A Nazi war criminal who is believed to have evaded capture for years before dying in Syria in 2000 may have actually died at least 20 years ago.
According to renowned French Nazi hunter Serge Klarsfeld, Alois Brunner, who topped most-wanted lists over the Holocaust, died "20 years ago or more", contradicting recent reports he died just four years ago.
It was claimed that the "right-hand man" of leading Holocaust architect Adolf Eichmann may have fled to Syria around 1954 and was protected by various regimes until his death in 2000.
French investigators, who had been trying to bring Brunner to account for allegedly being responsible for the deaths of more than 128,000 Jews, lost track of him in 1992 in Damascus.
Efraim Zuroff, director of Nazi hunting group the Simon Wiesenthal Centre first reported Brunner died four years ago. He was born in 1912 and would be 102 if still alive.
"He was a sadist; a fanatical Nazi," Mr Zuroff said of Brunner. "He told a German magazine in 1985: 'My only regret is that I didn't murder more Jews.'"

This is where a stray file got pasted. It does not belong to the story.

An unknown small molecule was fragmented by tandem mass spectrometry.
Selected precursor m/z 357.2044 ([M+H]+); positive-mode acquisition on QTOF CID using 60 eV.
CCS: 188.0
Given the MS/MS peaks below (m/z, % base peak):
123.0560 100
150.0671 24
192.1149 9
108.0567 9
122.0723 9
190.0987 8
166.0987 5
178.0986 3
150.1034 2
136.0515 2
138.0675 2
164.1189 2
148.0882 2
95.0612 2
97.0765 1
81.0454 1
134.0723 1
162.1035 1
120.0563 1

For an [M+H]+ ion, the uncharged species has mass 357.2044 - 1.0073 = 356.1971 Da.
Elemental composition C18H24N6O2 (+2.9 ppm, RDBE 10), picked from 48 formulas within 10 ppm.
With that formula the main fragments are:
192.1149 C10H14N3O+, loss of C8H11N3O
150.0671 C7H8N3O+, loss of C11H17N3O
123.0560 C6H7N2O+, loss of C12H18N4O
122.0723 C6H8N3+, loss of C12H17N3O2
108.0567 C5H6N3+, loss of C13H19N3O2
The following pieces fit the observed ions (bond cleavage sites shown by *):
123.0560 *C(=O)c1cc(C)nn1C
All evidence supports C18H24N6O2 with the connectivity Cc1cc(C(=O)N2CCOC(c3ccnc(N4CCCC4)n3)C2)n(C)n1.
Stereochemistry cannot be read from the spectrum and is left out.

However, Klarsfeld has now disputed the claims, believing it is not possible he would have survived that long, because of ill health.
"We know that in 1992, he was taken out of his apartment in an ambulance. He was in very bad health at that time so I don't see him having lived until 2010," he told AFP.
Klarsfeld added Brunner's health would also have been affected, due to him losing several fingers and an eye in two separate letter bombs sent by Israel.
After fleeiing to Syria from Egypt, Brunner is believed served as an adviser to then President Hafez al-Assad and is thought to have given advice about torture techniques to the regime.
Syria has repeatedly denied harbouring the war criminal, who was sentenced to life imprisonment in his absence by a French court in 2001.